US Secretary of State John Kerry claimed Thursday that the Egyptian military was "restoring democracy" when it overthrew the country's elected president, Mohamed Mursi, in a July 3 military coup.
Speaking in Pakistan -- another country where the US has backed military dictators who overthrew elected governments -- Kerry told a television interview program, "The military was asked to intervene by millions and millions of people, all of whom were afraid of a descendance into chaos, into violence."
He continued, "And the military did not take over, to the best of our judgment so -- so far. There's a civilian government. In effect, they were restoring democracy."
This claim was so brazenly false that his Pakistani television interviewer was compelled to ask whether the military had restored democracy "by killing people on the roads?"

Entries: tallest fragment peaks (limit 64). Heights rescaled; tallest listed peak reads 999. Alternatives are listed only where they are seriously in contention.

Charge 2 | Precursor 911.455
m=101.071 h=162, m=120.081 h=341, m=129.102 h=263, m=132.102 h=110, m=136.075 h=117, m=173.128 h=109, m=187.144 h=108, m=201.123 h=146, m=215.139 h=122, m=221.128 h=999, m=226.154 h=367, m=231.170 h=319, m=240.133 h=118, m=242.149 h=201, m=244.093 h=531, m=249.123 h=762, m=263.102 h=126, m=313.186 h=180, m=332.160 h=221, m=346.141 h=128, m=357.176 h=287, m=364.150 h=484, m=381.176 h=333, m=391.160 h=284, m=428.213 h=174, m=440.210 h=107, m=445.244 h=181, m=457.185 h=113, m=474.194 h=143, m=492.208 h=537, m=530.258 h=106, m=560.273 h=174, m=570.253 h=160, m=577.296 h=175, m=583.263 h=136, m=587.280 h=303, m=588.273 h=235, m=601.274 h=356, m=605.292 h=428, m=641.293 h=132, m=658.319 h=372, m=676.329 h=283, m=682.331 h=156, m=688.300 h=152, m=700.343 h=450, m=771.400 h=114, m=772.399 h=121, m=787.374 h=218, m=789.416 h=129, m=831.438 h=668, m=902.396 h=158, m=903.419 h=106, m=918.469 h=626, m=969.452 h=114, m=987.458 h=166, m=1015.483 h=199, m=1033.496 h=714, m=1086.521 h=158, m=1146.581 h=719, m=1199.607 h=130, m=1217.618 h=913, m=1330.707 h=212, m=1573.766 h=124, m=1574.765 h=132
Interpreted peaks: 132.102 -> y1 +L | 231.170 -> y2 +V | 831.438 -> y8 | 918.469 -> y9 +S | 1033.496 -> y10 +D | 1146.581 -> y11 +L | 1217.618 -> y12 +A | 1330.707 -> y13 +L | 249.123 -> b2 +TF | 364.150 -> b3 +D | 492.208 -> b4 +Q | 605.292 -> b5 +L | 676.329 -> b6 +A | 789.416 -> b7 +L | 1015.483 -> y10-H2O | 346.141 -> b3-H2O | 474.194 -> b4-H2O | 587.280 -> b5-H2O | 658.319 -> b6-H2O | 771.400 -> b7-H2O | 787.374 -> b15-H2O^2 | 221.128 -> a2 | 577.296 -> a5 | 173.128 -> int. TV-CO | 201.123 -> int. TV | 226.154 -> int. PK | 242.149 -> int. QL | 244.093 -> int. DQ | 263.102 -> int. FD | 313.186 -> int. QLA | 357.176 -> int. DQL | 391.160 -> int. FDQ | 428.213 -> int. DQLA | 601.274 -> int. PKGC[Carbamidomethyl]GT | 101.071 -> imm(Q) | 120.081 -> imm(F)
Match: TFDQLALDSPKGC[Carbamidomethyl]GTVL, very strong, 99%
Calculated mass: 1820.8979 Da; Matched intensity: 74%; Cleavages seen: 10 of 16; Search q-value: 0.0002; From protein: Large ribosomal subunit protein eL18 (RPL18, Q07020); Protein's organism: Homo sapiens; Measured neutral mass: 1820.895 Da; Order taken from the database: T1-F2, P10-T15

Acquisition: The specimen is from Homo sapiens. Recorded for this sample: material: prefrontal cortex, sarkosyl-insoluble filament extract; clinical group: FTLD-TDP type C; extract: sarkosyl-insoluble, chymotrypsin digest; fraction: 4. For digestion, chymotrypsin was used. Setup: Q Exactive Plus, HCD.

Kerry's comments are in line with the decision by the Obama administration not to call the overthrow of an elected president a coup, in order to avoid triggering legal requirements for a cutoff of the $1.3 billion annual US subsidy to the Egyptian military.
The Muslim Brotherhood denounced Kerry's statement, with spokesman Gehad el-Haddad asking if Kerry would endorse the overthrow of President Obama by Defense Secretary Chuck Hagel if large protests took place in the United States.
Kerry's remarks appear to have taken the White House by surprise. An official told the Wall Street Journal, "He [Kerry] did not stick to the script."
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